If you've played any of the miniature consoles of recent years–Sega Genesis, SNES Classic, NES Classic, etc.--the Evercade VS' straightforward menu system will feel familiar. After popping a cartridge into the console, cover art for each game displays on screen. Clicking on a game tile pulls up a screen with a description of the game, the controls, and how many players it supports.
By default, the console arranges all of the games from both carts (if you have two loaded) in alphabetical order. You can tinker with the menu to only show one cart's collection and sort by release date or number of players.
Once you boot up a game, you can access the emulator menu at any time by pressing the big square button in the center of the controller. This is where you store and load your save states, check the controls of each game, and adjust display settings. In terms of display settings, you get a decent number of options, including original aspect ratio, pixel perfect mode, and full screen. You can add subtle or strong scanlines to mimic a CRT TV and tinker with the bezels to show different designs such as the company logo or game box art.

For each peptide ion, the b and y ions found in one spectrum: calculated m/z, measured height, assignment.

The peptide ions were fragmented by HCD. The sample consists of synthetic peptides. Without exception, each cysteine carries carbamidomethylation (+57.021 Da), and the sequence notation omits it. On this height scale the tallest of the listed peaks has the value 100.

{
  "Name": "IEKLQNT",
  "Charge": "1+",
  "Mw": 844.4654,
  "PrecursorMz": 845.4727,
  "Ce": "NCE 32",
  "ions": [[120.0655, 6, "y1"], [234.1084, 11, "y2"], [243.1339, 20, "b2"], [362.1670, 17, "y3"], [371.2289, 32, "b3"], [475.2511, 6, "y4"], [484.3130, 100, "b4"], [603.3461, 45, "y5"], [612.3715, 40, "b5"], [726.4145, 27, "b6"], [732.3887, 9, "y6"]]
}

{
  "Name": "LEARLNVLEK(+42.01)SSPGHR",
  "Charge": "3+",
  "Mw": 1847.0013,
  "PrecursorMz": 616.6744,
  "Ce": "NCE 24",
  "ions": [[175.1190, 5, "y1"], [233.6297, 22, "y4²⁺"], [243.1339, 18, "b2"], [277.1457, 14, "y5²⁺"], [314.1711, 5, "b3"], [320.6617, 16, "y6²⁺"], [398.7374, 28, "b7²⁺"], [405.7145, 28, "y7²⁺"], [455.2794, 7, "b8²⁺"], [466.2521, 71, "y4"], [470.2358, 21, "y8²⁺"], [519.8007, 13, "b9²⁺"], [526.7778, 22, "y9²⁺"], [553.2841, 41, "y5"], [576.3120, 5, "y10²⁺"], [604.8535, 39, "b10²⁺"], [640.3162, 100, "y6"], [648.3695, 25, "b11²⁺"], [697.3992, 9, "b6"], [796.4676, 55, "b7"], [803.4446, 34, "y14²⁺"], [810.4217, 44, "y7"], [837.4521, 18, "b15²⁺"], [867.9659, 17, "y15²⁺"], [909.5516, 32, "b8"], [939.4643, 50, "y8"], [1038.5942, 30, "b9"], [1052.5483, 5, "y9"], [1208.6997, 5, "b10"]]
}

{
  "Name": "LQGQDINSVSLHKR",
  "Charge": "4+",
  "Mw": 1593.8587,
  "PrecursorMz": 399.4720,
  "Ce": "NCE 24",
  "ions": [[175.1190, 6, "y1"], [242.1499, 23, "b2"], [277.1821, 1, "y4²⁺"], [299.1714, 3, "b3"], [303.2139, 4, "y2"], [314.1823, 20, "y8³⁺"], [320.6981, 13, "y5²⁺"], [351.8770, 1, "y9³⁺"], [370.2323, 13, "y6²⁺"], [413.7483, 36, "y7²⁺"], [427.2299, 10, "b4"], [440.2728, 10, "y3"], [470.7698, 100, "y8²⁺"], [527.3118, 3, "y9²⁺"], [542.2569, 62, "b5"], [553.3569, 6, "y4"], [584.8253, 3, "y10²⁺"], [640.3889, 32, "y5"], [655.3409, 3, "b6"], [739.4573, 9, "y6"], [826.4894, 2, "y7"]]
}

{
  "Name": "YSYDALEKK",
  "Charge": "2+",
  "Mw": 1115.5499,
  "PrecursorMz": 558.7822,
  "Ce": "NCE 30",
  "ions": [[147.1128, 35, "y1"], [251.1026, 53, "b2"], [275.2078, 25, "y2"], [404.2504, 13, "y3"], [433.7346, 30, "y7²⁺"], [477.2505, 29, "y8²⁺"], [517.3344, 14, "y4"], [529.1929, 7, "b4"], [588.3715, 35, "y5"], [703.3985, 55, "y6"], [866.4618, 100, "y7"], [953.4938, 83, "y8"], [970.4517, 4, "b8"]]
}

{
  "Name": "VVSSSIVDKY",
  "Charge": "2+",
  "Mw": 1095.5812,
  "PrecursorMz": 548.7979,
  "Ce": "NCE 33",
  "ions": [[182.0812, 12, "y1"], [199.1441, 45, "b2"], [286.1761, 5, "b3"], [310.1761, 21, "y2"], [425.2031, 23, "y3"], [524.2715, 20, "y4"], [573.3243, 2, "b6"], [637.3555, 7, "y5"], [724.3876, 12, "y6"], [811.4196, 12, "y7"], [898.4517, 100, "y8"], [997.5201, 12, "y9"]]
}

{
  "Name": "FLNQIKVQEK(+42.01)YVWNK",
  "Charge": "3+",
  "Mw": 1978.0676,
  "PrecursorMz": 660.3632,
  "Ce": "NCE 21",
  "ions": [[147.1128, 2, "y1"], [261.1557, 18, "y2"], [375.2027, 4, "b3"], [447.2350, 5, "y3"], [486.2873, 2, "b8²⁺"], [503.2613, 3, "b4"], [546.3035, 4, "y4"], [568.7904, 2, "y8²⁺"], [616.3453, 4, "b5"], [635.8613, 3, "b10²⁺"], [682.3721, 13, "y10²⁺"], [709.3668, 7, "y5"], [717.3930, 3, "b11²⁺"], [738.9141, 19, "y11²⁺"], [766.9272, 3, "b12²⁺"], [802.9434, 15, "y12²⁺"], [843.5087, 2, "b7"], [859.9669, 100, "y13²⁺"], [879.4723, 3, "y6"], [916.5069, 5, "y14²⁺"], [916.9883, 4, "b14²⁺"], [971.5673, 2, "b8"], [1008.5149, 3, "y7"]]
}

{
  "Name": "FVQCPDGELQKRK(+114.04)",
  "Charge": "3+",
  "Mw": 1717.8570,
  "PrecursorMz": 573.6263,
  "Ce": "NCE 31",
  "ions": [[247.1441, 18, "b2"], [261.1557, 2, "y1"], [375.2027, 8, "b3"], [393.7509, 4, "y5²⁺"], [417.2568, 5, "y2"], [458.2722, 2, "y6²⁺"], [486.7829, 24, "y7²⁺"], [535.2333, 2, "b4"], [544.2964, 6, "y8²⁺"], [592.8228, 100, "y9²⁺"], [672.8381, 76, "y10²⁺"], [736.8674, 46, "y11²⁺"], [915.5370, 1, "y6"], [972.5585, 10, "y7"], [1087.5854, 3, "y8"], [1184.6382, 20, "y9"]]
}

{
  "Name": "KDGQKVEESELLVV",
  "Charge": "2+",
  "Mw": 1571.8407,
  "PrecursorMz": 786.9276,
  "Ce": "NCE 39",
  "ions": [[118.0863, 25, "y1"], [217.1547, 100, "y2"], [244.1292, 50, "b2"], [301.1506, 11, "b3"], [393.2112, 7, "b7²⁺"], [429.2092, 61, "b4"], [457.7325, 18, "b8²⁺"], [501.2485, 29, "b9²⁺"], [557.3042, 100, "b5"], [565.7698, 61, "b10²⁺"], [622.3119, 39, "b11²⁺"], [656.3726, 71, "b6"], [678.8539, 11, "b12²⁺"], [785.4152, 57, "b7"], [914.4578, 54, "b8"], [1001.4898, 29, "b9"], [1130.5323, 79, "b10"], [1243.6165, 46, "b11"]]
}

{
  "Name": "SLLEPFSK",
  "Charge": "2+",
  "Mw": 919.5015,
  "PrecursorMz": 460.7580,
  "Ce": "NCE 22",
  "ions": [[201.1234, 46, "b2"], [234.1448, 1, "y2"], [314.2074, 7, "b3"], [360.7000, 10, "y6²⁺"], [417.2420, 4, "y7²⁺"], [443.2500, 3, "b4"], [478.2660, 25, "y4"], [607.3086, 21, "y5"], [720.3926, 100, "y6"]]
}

The Evercade VS emulation software is missing a few features that are found in some other retro consoles and modern emulators. It doesn't have a rewind or slow-motion feature, and button mapping isn't game specific. This means you have to change the layout on the dashboard, and it'll apply to every game. While not a huge deal, it would be nice to be able to remap controls for each game individually.
While the VS does support a wireless network connection, it's just used for software updates. It doesn't feature online multiplayer or leaderboards–at least not at this time. Still, Blaze has released numerous firmware updates for the handheld Evercade since release, so the VS could get some new features over time.